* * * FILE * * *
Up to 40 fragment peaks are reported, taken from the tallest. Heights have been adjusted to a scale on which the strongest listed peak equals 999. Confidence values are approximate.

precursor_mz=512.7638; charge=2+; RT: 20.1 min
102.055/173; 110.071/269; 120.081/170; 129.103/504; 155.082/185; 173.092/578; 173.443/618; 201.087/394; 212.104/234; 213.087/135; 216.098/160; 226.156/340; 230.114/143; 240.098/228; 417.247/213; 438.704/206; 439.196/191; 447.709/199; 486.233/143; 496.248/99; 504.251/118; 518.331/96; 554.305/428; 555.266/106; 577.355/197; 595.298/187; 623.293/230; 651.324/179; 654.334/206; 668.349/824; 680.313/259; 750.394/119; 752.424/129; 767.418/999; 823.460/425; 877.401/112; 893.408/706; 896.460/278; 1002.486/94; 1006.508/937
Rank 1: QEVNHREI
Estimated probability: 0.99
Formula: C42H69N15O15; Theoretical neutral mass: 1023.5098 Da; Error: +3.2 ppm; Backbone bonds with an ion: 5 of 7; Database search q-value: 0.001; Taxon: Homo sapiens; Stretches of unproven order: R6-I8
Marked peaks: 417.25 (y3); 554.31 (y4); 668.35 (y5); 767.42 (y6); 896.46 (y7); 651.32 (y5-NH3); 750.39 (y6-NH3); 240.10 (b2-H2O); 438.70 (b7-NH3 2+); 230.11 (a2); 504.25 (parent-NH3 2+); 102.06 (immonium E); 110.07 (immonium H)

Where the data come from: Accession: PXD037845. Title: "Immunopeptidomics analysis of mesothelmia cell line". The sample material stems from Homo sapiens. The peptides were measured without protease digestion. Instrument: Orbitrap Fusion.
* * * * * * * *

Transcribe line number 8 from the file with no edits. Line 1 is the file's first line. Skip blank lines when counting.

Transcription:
Where the data come from: Accession: PXD037845. Title: "Immunopeptidomics analysis of mesothelmia cell line". The sample material stems from Homo sapiens. The peptides were measured without protease digestion. Instrument: Orbitrap Fusion.